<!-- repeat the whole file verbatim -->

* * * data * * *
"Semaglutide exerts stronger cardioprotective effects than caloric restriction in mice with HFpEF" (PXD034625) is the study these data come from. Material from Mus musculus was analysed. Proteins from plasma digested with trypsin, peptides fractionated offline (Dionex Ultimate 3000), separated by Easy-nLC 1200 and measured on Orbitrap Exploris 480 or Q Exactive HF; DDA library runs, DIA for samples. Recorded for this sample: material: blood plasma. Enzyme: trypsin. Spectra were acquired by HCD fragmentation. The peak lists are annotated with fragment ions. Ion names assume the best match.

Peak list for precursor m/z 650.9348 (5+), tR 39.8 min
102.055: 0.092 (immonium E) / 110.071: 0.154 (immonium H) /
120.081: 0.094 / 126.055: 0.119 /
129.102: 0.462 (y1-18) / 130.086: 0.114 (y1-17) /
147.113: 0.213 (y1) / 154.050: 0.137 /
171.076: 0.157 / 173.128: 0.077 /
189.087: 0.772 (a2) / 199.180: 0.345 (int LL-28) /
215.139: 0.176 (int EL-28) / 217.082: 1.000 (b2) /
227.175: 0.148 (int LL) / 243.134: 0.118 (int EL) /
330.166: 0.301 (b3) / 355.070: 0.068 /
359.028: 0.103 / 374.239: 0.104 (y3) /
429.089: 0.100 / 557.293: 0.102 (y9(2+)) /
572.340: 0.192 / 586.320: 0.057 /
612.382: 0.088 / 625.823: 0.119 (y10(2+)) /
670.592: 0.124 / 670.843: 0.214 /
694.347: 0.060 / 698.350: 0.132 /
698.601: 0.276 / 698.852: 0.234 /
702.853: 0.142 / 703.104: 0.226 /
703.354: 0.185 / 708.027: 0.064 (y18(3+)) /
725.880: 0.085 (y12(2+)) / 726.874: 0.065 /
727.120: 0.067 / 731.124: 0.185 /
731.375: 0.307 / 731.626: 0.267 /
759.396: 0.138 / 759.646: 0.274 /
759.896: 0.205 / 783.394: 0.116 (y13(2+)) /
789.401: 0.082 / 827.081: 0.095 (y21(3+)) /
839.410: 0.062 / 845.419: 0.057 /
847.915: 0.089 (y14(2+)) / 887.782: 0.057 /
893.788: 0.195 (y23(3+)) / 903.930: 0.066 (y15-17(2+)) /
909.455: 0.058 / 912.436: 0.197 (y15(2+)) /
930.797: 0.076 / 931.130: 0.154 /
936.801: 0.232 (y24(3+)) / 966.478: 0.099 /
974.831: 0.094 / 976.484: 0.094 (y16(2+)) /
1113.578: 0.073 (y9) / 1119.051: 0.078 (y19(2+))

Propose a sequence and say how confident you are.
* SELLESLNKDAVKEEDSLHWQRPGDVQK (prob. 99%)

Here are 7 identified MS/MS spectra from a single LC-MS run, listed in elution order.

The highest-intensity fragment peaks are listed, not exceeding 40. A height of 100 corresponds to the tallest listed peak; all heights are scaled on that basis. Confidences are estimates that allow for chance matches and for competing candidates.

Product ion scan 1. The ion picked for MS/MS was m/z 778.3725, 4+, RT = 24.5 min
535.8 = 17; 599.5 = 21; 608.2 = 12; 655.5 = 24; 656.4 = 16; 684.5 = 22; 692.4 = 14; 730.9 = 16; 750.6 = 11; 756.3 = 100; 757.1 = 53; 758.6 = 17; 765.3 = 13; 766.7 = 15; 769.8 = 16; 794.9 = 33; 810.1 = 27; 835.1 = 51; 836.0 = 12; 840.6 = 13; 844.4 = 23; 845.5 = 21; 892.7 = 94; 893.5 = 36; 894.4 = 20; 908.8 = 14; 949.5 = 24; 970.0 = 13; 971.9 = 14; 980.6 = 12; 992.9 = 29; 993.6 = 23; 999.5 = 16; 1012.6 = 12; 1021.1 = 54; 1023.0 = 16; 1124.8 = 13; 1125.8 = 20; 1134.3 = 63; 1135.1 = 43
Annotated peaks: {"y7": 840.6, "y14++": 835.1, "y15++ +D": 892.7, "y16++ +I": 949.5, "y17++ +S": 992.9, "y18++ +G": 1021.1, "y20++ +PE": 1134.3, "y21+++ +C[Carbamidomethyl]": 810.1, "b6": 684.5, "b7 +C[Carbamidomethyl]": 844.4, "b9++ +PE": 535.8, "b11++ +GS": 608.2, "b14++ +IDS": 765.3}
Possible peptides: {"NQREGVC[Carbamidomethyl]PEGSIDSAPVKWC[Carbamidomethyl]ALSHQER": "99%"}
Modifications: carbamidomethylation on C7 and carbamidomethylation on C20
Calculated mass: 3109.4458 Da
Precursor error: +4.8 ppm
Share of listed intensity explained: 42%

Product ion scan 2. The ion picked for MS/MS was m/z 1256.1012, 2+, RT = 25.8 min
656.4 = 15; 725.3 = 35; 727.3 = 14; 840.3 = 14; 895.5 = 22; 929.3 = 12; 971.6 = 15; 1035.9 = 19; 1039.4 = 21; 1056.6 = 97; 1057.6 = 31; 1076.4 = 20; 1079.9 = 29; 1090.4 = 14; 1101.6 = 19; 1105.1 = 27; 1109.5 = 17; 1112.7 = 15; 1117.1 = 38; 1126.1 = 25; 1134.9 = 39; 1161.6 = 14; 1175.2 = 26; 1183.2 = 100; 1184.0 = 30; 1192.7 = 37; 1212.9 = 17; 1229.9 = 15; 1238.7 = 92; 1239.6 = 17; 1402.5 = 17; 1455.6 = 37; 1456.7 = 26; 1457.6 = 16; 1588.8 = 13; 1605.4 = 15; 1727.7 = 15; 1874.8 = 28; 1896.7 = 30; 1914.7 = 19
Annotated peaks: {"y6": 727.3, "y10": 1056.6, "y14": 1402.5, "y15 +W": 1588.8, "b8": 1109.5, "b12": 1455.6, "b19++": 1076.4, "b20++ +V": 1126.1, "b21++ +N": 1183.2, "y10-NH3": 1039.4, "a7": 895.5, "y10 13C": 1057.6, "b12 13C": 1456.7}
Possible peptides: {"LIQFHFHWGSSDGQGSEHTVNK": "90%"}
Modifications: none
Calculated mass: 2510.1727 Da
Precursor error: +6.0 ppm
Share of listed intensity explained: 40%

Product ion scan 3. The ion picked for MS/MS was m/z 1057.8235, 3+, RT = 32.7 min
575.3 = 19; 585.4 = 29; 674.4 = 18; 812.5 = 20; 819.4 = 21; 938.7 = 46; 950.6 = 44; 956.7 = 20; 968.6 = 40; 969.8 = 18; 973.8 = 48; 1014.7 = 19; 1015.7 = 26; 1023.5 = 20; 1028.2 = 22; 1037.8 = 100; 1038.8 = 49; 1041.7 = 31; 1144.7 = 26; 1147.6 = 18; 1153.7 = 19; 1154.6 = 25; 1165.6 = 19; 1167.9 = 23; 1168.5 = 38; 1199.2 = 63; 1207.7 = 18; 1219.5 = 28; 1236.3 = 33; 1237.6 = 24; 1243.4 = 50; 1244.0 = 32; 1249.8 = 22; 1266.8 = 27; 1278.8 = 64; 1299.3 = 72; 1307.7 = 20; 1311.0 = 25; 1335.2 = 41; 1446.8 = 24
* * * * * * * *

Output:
"Semaglutide exerts stronger cardioprotective effects than caloric restriction in mice with HFpEF" (PXD034625) is the study these data come from. Material from Mus musculus was analysed. Proteins from plasma digested with trypsin, peptides fractionated offline (Dionex Ultimate 3000), separated by Easy-nLC 1200 and measured on Orbitrap Exploris 480 or Q Exactive HF; DDA library runs, DIA for samples. Recorded for this sample: material: blood plasma. Enzyme: trypsin. Spectra were acquired by HCD fragmentation. The peak lists are annotated with fragment ions. Ion names assume the best match.

Peak list for precursor m/z 650.9348 (5+), tR 39.8 min
102.055: 0.092 (immonium E) / 110.071: 0.154 (immonium H) /
120.081: 0.094 / 126.055: 0.119 /
129.102: 0.462 (y1-18) / 130.086: 0.114 (y1-17) /
147.113: 0.213 (y1) / 154.050: 0.137 /
171.076: 0.157 / 173.128: 0.077 /
189.087: 0.772 (a2) / 199.180: 0.345 (int LL-28) /
215.139: 0.176 (int EL-28) / 217.082: 1.000 (b2) /
227.175: 0.148 (int LL) / 243.134: 0.118 (int EL) /
330.166: 0.301 (b3) / 355.070: 0.068 /
359.028: 0.103 / 374.239: 0.104 (y3) /
429.089: 0.100 / 557.293: 0.102 (y9(2+)) /
572.340: 0.192 / 586.320: 0.057 /
612.382: 0.088 / 625.823: 0.119 (y10(2+)) /
670.592: 0.124 / 670.843: 0.214 /
694.347: 0.060 / 698.350: 0.132 /
698.601: 0.276 / 698.852: 0.234 /
702.853: 0.142 / 703.104: 0.226 /
703.354: 0.185 / 708.027: 0.064 (y18(3+)) /
725.880: 0.085 (y12(2+)) / 726.874: 0.065 /
727.120: 0.067 / 731.124: 0.185 /
731.375: 0.307 / 731.626: 0.267 /
759.396: 0.138 / 759.646: 0.274 /
759.896: 0.205 / 783.394: 0.116 (y13(2+)) /
789.401: 0.082 / 827.081: 0.095 (y21(3+)) /
839.410: 0.062 / 845.419: 0.057 /
847.915: 0.089 (y14(2+)) / 887.782: 0.057 /
893.788: 0.195 (y23(3+)) / 903.930: 0.066 (y15-17(2+)) /
909.455: 0.058 / 912.436: 0.197 (y15(2+)) /
930.797: 0.076 / 931.130: 0.154 /
936.801: 0.232 (y24(3+)) / 966.478: 0.099 /
974.831: 0.094 / 976.484: 0.094 (y16(2+)) /
1113.578: 0.073 (y9) / 1119.051: 0.078 (y19(2+))

Propose a sequence and say how confident you are.
* SELLESLNKDAVKEEDSLHWQRPGDVQK (prob. 99%)

Here are 7 identified MS/MS spectra from a single LC-MS run, listed in elution order.

The highest-intensity fragment peaks are listed, not exceeding 40. A height of 100 corresponds to the tallest listed peak; all heights are scaled on that basis. Confidences are estimates that allow for chance matches and for competing candidates.

Product ion scan 1. The ion picked for MS/MS was m/z 778.3725, 4+, RT = 24.5 min
535.8 = 17; 599.5 = 21; 608.2 = 12; 655.5 = 24; 656.4 = 16; 684.5 = 22; 692.4 = 14; 730.9 = 16; 750.6 = 11; 756.3 = 100; 757.1 = 53; 758.6 = 17; 765.3 = 13; 766.7 = 15; 769.8 = 16; 794.9 = 33; 810.1 = 27; 835.1 = 51; 836.0 = 12; 840.6 = 13; 844.4 = 23; 845.5 = 21; 892.7 = 94; 893.5 = 36; 894.4 = 20; 908.8 = 14; 949.5 = 24; 970.0 = 13; 971.9 = 14; 980.6 = 12; 992.9 = 29; 993.6 = 23; 999.5 = 16; 1012.6 = 12; 1021.1 = 54; 1023.0 = 16; 1124.8 = 13; 1125.8 = 20; 1134.3 = 63; 1135.1 = 43
Annotated peaks: {"y7": 840.6, "y14++": 835.1, "y15++ +D": 892.7, "y16++ +I": 949.5, "y17++ +S": 992.9, "y18++ +G": 1021.1, "y20++ +PE": 1134.3, "y21+++ +C[Carbamidomethyl]": 810.1, "b6": 684.5, "b7 +C[Carbamidomethyl]": 844.4, "b9++ +PE": 535.8, "b11++ +GS": 608.2, "b14++ +IDS": 765.3}
Possible peptides: {"NQREGVC[Carbamidomethyl]PEGSIDSAPVKWC[Carbamidomethyl]ALSHQER": "99%"}
Modifications: carbamidomethylation on C7 and carbamidomethylation on C20
Calculated mass: 3109.4458 Da
Precursor error: +4.8 ppm
Share of listed intensity explained: 42%

Product ion scan 2. The ion picked for MS/MS was m/z 1256.1012, 2+, RT = 25.8 min
656.4 = 15; 725.3 = 35; 727.3 = 14; 840.3 = 14; 895.5 = 22; 929.3 = 12; 971.6 = 15; 1035.9 = 19; 1039.4 = 21; 1056.6 = 97; 1057.6 = 31; 1076.4 = 20; 1079.9 = 29; 1090.4 = 14; 1101.6 = 19; 1105.1 = 27; 1109.5 = 17; 1112.7 = 15; 1117.1 = 38; 1126.1 = 25; 1134.9 = 39; 1161.6 = 14; 1175.2 = 26; 1183.2 = 100; 1184.0 = 30; 1192.7 = 37; 1212.9 = 17; 1229.9 = 15; 1238.7 = 92; 1239.6 = 17; 1402.5 = 17; 1455.6 = 37; 1456.7 = 26; 1457.6 = 16; 1588.8 = 13; 1605.4 = 15; 1727.7 = 15; 1874.8 = 28; 1896.7 = 30; 1914.7 = 19
Annotated peaks: {"y6": 727.3, "y10": 1056.6, "y14": 1402.5, "y15 +W": 1588.8, "b8": 1109.5, "b12": 1455.6, "b19++": 1076.4, "b20++ +V": 1126.1, "b21++ +N": 1183.2, "y10-NH3": 1039.4, "a7": 895.5, "y10 13C": 1057.6, "b12 13C": 1456.7}
Possible peptides: {"LIQFHFHWGSSDGQGSEHTVNK": "90%"}
Modifications: none
Calculated mass: 2510.1727 Da
Precursor error: +6.0 ppm
Share of listed intensity explained: 40%

Product ion scan 3. The ion picked for MS/MS was m/z 1057.8235, 3+, RT = 32.7 min
575.3 = 19; 585.4 = 29; 674.4 = 18; 812.5 = 20; 819.4 = 21; 938.7 = 46; 950.6 = 44; 956.7 = 20; 968.6 = 40; 969.8 = 18; 973.8 = 48; 1014.7 = 19; 1015.7 = 26; 1023.5 = 20; 1028.2 = 22; 1037.8 = 100; 1038.8 = 49; 1041.7 = 31; 1144.7 = 26; 1147.6 = 18; 1153.7 = 19; 1154.6 = 25; 1165.6 = 19; 1167.9 = 23; 1168.5 = 38; 1199.2 = 63; 1207.7 = 18; 1219.5 = 28; 1236.3 = 33; 1237.6 = 24; 1243.4 = 50; 1244.0 = 32; 1249.8 = 22; 1266.8 = 27; 1278.8 = 64; 1299.3 = 72; 1307.7 = 20; 1311.0 = 25; 1335.2 = 41; 1446.8 = 24